On June 6th of this year, a very rare event will occur in our skies at sunset: the planet Venus will meander through its orbit along a path that takes it between the Sun and the Earth, making it visible during the day as a dark spot on the bright disc of the Sun. This isn’t an eclipse (scheduled by the way for May 20th); this is something very rare, and a bit different – a transit.
Planets all orbit around the Sun at different rates, so every now and then, they line up. When the Moon crosses between us and the Sun, it blocks it out briefly, but planets are farther away and much smaller, so they appear as little dark spots crossing the bright disk. From our perspective, Venus transits the Sun twice (in two events eight years apart) every hundred or so years. The last one was in 2004, and the next two will be in December of 2117 and 2125, respectively. Hopefully that gives you a sense of how rare this is!
We cannot, of course, look directly at the Sun. Building a Solar viewer is very easy though – you only need two pieces of stiff poster board (or similar), some aluminum foil and a pin. By covering one piece of board with aluminum foil and poking a pinhole in it, the image of the Sun can be shone on the second piece. Simply place your pinhole board between the plain board and the Sun, and you can focus an image by moving the pinhole board closer and farther from the projection surface (plain board).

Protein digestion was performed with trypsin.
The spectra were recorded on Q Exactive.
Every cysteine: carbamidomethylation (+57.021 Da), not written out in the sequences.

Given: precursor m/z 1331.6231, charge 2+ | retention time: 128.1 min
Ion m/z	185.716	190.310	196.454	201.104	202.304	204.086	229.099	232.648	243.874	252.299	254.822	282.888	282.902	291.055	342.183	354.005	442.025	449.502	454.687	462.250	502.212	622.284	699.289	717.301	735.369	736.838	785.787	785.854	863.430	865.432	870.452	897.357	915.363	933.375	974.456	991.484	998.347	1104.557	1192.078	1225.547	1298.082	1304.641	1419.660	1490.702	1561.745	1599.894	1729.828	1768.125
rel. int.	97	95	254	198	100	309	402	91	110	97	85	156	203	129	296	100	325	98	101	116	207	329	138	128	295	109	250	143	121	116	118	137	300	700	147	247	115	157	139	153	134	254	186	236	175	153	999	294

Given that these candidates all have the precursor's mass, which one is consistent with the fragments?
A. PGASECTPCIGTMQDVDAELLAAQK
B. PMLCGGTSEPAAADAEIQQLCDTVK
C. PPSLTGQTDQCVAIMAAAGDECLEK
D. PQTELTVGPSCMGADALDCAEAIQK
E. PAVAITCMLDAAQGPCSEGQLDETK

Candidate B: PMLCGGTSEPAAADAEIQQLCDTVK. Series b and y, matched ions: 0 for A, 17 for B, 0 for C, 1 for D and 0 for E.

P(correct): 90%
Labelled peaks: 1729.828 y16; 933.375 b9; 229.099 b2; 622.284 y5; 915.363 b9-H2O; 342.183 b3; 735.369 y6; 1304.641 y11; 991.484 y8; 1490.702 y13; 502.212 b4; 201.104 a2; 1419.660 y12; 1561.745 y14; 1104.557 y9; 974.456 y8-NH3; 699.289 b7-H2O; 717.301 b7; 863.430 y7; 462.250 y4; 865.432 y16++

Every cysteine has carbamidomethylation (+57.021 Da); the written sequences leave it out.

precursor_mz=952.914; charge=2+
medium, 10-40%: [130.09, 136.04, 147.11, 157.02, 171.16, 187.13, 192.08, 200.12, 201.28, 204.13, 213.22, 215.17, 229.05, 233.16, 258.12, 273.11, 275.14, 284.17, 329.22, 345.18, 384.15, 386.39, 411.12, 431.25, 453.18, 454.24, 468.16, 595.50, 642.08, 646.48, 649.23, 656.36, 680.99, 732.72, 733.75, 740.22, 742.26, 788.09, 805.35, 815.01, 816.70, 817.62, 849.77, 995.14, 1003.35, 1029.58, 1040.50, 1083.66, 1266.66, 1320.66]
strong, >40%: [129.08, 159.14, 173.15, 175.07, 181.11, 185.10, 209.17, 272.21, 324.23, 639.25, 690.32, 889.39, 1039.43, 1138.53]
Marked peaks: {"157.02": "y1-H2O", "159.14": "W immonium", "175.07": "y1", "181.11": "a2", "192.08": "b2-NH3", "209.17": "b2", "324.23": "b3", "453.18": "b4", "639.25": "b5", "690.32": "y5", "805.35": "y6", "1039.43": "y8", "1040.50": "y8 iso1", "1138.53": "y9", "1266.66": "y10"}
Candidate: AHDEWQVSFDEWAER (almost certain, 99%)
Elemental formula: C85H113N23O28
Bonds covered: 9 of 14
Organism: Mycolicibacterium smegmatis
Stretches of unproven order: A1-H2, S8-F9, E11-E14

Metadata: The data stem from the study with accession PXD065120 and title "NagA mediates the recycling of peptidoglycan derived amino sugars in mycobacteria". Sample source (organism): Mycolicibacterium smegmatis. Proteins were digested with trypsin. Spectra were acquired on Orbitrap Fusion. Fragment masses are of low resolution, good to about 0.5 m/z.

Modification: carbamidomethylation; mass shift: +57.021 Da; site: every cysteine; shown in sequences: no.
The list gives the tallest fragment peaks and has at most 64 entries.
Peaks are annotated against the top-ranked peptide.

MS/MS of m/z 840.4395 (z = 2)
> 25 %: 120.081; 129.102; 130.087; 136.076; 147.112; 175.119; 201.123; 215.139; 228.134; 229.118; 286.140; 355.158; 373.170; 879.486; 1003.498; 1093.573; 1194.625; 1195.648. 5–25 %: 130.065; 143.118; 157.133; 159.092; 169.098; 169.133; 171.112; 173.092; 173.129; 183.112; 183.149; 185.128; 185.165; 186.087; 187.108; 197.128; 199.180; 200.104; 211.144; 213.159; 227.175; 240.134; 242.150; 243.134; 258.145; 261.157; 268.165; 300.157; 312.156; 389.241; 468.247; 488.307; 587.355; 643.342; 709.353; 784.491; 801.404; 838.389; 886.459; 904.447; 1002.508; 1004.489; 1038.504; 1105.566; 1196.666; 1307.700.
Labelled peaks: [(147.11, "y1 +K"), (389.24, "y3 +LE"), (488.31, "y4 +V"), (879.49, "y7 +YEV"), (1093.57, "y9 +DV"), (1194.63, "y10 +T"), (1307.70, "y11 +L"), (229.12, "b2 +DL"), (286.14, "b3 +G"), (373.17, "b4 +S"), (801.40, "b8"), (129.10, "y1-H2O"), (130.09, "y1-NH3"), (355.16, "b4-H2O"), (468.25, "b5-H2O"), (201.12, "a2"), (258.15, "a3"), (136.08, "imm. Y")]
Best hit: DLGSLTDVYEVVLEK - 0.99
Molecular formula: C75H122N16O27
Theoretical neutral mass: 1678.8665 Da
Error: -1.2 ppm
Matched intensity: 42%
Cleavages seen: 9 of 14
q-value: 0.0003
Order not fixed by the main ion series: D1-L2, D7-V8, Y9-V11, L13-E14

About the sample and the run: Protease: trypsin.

It is also possible to use binoculars or a telescope to project an image onto a page or piece of board, but these need to be covered or aimed away from the Sun frequently (at least every minute or so) to avoid damaging their lenses (from overheating!). Never look directly at the Sun without specially-made Sun viewing filters, especially through binoculars, a telescope or a camera.
If you’re looking for another rare opportunity you’ve got to check out the Discovery Centre’s upcoming new exhibit – Be the Dinosaur. This exhibit, the first time in Canada, will give you the opportunity to become a T-Rex or Triceratops through a sophisticated but super-cool video simulation that puts you right in the middle of a dinosaur world. Rare indeed!